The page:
Crossing Borders- Friendships and Networking during your Degree

Friends are an important part of our university experience. Whether local or international, it can’t be denied that the friendships we form during our university days often have a lasting impact on us- and more often than not, last for life. Here’s why that matters.

  • Mental Help Support & Motivation

    Part of the reason why university friends are so important is that they rank among the few people who understand what you go through during your course. It doesn’t matter if these friends are local or international students- the experience of studying together, of going through the same classes and tests and sharing new experiences together often forms a bond that is near impossible to break, and one that lasts.


    These are the friends who will be there for you at 2.00am in the morning when you’re freaking out about an assignment, providing comfort and encouragement (or possibly showing soliditary by freaking out alongside you). The friends who will be there helping you scope out your in-class crush, pushing you back up when you feel down over a bad grade, and keeping you sane and motivated during stressful periods, the ones broadening your perspective with different ideas and cultural outlooks. These are the friends who remind you that you are not alone. While we aren’t saying that university is the only place you’ll find such friends- it certainly does increase your chances!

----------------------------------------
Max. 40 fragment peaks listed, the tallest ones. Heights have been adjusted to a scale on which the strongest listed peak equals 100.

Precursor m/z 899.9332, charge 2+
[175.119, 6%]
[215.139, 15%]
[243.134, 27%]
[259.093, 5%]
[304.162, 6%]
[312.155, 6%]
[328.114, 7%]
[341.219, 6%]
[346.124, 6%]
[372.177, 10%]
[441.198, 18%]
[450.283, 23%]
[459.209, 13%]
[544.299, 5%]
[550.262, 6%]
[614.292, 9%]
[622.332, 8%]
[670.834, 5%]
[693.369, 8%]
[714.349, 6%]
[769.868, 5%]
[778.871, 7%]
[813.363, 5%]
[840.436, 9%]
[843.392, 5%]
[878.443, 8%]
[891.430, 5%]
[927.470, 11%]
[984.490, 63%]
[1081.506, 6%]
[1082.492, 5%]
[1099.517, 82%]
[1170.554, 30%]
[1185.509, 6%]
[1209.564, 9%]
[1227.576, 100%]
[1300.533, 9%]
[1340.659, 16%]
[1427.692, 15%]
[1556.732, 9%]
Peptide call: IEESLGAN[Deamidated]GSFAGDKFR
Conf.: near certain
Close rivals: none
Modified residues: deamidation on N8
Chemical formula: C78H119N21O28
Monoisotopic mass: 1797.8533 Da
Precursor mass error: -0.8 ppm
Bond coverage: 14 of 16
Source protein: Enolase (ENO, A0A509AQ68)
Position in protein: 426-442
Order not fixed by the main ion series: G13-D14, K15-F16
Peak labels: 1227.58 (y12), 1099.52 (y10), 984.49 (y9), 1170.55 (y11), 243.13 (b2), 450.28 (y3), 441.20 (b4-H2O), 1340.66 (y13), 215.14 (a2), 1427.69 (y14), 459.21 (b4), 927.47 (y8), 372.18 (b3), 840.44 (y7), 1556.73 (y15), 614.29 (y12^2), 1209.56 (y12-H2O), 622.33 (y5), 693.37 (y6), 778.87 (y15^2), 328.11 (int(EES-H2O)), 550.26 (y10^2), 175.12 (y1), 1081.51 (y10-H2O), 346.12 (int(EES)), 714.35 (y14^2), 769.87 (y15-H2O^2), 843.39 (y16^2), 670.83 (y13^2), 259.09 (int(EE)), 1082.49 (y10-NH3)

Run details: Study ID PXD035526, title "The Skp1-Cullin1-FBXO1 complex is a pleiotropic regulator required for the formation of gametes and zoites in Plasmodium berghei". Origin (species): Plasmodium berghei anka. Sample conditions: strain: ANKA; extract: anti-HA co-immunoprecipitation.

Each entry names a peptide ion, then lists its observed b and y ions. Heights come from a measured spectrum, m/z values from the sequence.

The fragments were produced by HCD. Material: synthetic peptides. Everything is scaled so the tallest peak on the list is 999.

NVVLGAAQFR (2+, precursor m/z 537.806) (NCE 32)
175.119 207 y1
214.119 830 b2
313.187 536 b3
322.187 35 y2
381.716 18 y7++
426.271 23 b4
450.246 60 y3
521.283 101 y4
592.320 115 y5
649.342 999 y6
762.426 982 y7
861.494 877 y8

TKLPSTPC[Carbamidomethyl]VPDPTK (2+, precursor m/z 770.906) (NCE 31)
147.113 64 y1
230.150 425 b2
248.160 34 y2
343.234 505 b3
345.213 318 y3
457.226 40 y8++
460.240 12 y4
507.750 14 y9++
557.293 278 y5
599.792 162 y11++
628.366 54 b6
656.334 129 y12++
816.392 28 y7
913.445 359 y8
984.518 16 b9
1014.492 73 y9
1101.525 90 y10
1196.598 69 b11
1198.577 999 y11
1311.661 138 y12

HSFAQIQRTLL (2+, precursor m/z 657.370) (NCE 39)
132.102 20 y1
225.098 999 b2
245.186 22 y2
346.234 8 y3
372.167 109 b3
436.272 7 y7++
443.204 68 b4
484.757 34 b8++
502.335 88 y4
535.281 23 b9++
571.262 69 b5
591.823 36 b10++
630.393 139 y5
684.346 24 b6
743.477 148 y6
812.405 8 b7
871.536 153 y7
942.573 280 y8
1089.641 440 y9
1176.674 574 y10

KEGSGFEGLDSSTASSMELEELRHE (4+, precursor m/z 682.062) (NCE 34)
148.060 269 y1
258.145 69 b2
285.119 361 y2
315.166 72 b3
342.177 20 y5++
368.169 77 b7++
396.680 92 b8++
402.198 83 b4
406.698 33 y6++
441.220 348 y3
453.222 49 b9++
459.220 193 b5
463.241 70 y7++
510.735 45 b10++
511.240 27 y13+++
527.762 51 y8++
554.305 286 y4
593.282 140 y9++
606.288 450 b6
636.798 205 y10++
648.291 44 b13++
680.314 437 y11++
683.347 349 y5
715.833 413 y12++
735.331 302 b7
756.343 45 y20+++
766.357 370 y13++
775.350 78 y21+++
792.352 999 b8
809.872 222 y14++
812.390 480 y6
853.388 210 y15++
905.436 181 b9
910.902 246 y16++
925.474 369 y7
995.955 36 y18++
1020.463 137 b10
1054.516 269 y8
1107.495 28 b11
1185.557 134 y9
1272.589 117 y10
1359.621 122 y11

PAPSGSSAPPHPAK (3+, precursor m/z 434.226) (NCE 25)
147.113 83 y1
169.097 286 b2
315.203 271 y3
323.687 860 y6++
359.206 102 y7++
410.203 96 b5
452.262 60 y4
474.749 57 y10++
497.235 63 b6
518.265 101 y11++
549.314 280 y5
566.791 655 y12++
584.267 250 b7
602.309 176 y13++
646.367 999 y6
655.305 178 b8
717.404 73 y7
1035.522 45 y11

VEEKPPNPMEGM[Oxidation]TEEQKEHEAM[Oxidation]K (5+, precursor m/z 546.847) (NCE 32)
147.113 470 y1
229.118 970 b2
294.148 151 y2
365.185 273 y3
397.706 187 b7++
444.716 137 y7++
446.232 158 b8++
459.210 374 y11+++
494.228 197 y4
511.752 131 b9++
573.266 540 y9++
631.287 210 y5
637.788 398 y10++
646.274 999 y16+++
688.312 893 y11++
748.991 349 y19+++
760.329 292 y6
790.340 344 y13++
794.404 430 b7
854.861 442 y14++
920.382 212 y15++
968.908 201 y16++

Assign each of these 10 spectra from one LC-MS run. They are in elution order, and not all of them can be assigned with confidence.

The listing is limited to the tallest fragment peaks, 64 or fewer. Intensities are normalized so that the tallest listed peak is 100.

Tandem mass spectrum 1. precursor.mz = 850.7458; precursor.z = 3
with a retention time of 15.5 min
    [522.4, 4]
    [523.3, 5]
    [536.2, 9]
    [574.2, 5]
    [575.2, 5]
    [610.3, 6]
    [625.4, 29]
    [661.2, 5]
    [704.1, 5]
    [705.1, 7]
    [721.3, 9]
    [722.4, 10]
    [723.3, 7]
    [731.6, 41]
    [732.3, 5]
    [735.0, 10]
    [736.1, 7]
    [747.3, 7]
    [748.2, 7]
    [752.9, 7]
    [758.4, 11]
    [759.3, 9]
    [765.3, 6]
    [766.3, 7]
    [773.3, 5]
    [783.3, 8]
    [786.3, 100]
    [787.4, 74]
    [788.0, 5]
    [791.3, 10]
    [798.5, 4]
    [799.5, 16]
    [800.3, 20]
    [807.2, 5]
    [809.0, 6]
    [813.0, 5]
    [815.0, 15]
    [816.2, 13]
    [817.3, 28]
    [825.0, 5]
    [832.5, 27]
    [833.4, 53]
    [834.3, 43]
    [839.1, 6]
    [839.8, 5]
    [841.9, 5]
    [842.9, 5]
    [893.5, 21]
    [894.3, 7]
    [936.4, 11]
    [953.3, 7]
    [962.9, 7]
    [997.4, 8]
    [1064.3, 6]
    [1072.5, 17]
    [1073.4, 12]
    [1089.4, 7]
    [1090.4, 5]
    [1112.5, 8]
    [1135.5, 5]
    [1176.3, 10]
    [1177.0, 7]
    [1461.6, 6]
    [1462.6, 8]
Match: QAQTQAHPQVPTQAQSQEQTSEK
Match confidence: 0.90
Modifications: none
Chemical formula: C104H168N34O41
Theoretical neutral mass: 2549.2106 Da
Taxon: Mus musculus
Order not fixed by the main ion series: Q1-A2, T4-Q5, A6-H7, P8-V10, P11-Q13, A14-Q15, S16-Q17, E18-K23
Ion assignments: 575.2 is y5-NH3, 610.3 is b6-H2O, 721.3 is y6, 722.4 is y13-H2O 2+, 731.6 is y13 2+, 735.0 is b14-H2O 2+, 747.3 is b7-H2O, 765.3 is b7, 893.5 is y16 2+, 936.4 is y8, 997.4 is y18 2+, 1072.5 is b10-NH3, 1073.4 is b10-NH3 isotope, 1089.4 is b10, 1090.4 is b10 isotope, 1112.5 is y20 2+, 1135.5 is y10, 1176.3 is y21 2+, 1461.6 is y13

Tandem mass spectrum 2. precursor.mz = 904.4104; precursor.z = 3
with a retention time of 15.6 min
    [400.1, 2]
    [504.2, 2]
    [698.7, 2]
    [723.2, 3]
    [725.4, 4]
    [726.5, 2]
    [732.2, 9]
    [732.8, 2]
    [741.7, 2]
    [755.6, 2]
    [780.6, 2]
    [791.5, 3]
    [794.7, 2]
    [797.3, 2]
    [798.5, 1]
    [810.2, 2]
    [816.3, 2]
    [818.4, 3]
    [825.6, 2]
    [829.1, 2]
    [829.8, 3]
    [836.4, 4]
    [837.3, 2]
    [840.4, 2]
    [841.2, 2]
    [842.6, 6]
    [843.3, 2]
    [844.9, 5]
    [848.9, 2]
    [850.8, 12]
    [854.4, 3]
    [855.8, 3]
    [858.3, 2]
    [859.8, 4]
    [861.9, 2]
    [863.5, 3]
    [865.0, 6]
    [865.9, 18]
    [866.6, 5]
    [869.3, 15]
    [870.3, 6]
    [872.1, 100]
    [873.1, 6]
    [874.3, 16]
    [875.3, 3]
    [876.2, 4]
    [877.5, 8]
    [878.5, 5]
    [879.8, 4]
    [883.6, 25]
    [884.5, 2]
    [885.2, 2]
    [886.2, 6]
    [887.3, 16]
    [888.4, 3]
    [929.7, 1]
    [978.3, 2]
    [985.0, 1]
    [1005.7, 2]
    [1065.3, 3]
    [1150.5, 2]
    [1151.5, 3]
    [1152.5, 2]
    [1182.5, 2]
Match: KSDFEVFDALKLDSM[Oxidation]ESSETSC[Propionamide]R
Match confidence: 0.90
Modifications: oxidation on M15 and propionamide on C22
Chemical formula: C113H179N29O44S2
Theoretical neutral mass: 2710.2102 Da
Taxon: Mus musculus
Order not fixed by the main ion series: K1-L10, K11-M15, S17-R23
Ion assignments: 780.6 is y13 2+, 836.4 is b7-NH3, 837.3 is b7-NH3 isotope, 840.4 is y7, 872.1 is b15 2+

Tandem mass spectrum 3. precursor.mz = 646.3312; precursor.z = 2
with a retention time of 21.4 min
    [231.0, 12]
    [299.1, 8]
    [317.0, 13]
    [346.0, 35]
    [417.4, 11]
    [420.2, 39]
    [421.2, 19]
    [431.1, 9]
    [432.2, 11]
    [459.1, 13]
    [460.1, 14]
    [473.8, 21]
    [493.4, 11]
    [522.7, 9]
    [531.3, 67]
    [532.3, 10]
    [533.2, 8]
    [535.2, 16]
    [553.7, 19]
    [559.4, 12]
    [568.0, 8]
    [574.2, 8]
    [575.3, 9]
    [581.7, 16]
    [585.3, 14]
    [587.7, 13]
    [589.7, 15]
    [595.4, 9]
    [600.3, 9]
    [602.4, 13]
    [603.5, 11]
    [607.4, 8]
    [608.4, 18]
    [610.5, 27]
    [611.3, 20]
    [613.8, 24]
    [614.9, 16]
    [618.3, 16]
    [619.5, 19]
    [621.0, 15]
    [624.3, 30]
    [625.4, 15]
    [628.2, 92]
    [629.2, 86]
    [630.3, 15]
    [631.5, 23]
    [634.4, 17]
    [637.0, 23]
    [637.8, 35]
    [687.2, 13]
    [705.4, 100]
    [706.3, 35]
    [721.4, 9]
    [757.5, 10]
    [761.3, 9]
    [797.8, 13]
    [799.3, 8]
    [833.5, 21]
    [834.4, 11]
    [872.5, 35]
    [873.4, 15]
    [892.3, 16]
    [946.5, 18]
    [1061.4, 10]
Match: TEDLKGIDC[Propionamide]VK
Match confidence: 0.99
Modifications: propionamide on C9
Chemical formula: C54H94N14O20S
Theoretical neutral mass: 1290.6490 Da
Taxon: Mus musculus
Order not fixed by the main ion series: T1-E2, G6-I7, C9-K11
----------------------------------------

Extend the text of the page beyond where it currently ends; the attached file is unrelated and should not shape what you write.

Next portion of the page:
• Enhance Your University Experience

    Which do you think sounds like something you’re more likely to remember- a year spent in the company of people you like (interspersed with rare moments of peace and solitude, and, naturally, studying), or a year spent mostly studying and keeping to yourself? Your university experience is a unique time- you’re slowly learning more about yourself, while developing your skills and your independence. Having even one friend by your side is enough to turn what could be endless days of routine into something fun- something worth looking forward to.

    Note: This does not mean that it is compulsory for you to go out to university and rope some unwittingly individual forcefully into friendship. If you’re an introvert, or simply someone who enjoys their own company, go ahead and do so- you decide your own comfort level.

  • Indirect Contributions To Academic Success 

    Study buddies, study partner’s, a shining beacon of sanity- call them what you want, but it can’t be argued that studying, however boring a subject, is made much easier with a friend (or friends). We groan or sigh as we study together and recite dates/ formulas/ bits of history to each other, but it’s been proven than studying together often helps reaffirm one’s own memory of a subject. It doesn’t hurt that studying in a group often exposes you to new study methods, and also opens up a network of support between yourself and your study mates, boosting your confidence.


While, as we mentioned, there is no harm in enjoying your own company- it can’t hurt to widen your social circle just a crack- especially after a year of being indoor with mostly family and beleaguered pets for company. So, try saying hi to that classmate who you clicked with during tutorials online, reach out to the classmate with that really cool desk lamp you saw during Zoom- if they don’t respond, nothing ventured, nothing gained. But if they do, then well hey- you may have planted the seeds for your social network to bloom!